Unusably slow Internet on Sunday mornings

(Jeremy Hein) #1

Our Internet connection slows to an unusable crawl on Sunday mornings when our 200+ guest devices get connected. I think it may be the router, but I’m not sure. I’d like any suggestions to troubleshoot our Internet sluggishness to verify if it is in fact the router, and/or suggestions for replacing our SonicWall NSA 250M. I’m leaning toward the Watchguard M370 as it seems to offer a lot more performance at a much lower price than competitors like SonicWall and Fortinet, but there are lots of options and my experience is limited. Thanks!

(Chris Green) #2

What speed is your connection? The 250M is quite old and was never really built for today’s super-fast connections. It can definitely crumble under the load. The speed of your connection would be pretty important information in choosing the right firewall.

(Jeremy Hein) #3

100 down 20 up. It seems like it should be able to handle it.

(Joe Benson) #4

I would bet it’s the Sonicwall. Unlikely the links are saturated, but good likelihood that the CPU is getting bogged down if you have lots of security services turned on. It should handle routing and ACLs in hardware but things like IPS and AV usually happen in software on the CPU. I’d log in at your time of highest usage and go to the diagnostics page and check the CPU usage, and maybe the list of processes. https://www.sonicwall.com/en-us/support/knowledge-base/170505343601558

If you need to resolve the issue right away, you could try turning off all services except the firewall: Gateway AV, IPS, DPI, SSL decryption, whatever is turned on. If you’re CPU bound that should significantly improve performance. According to the spec sheet, you can only expect 130mbps throughput with DPI features on, and that’s the best-case laboratory conditions number. Real world could be a good bit slower.

(Jason Powell) #5

Recently, our old sonicwall at the remote campus dropped the live stream. Upon inspection, it showed we were hitting 10,002 connections when it’s max rating was 10,000 :slight_smile:
So like Joe, I’d suspect you could just be hammering your SW.

(Greg Brenneman) #6

The posts could be right about the processor overload, rather than bandwidth itself. Something to try in the interim is to block OS updates during service times. We have done that and it greatly relieved bandwidth and firewall load. We have an NSA 3600 with 50 x 50 fiber internet, and up to 500 devices combining wired and wireless, and still have good performance.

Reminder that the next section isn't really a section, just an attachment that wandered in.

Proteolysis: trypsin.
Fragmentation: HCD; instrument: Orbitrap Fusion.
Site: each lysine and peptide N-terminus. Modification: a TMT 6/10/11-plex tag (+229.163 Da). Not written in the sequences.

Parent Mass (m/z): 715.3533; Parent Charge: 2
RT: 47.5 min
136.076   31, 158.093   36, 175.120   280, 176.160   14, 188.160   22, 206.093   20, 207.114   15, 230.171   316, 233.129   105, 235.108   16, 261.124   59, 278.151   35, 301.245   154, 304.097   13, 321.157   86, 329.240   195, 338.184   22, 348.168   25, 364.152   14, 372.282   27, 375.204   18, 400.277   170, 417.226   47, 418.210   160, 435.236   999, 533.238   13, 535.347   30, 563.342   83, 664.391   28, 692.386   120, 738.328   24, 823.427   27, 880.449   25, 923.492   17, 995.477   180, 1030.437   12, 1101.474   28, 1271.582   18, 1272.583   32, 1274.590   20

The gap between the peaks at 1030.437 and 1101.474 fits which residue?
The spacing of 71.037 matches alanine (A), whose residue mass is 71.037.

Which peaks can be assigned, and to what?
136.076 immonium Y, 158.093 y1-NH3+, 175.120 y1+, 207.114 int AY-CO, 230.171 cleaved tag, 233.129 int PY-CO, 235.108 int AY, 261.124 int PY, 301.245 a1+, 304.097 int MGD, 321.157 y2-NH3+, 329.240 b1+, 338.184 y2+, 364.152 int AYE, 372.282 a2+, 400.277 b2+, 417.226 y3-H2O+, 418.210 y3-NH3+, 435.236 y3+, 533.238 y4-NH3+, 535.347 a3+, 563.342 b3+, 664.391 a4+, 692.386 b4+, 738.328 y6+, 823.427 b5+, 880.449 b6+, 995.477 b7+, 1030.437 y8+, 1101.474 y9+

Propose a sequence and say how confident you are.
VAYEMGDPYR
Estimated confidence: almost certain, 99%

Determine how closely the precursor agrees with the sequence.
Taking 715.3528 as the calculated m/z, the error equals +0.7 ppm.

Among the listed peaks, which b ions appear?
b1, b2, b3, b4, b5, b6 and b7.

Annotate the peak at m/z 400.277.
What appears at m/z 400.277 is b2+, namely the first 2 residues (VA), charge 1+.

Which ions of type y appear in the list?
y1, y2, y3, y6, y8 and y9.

You could have 100 or more phones start running OS updates when arriving on the network.

Another thing, we installed Sonicwall Analyzer to assess network usage. If your pastors think everyone is sitting there using You Version, I have news for them. Snapchat is our 5th highest user of bandwidth on a typical Sunday morning. We also block proxy servers with firewall app rules to prevent users bypassing our filter. The wireless controller also turns off the wifi during the night, so someone does not get on public wifi during the night and try causing us trouble.

  • Greg

(Jeremy Hein) #7

Thank you everyone for your feedback. I made a few changes according to SonicWall’s performance recommendations on their website including disabling all UTM services except for content filtering which is all I think we really need. I also downloaded Speed Test Loggger and had it download a 20MB file every minute from our web host and although the speed wasn’t always great, it didn’t seem all that bad either.

(Russ Taylor) #8

Simple quick solution - implement a Squid proxy onsite. This will off-load much of the 200 user traffic load as they will be accessing much of the same sites and content while on site. Should give you about a 10x performance boost (equivalent to a 1Gbit WAN connection) and will also give you the ability to limit the kind of content accessed if you add-in Dan’s Guardian.

(Norman Ho) #9

We use Watchguard M300 with 1 Gb internet fibre for one of our locations and works very well.

(Jeremy Good) #10

We had similar issues when we had an NSA240 and it couldn’t handle the increased internet speed. It would get pegged at 100%. We switched to an NSA3500 and the CPU dropped to under 10% with everything on. The pricing does go up quite a bit though but you need what you need. The other option we tried before the upgrade was using two firewalls but that just got difficult.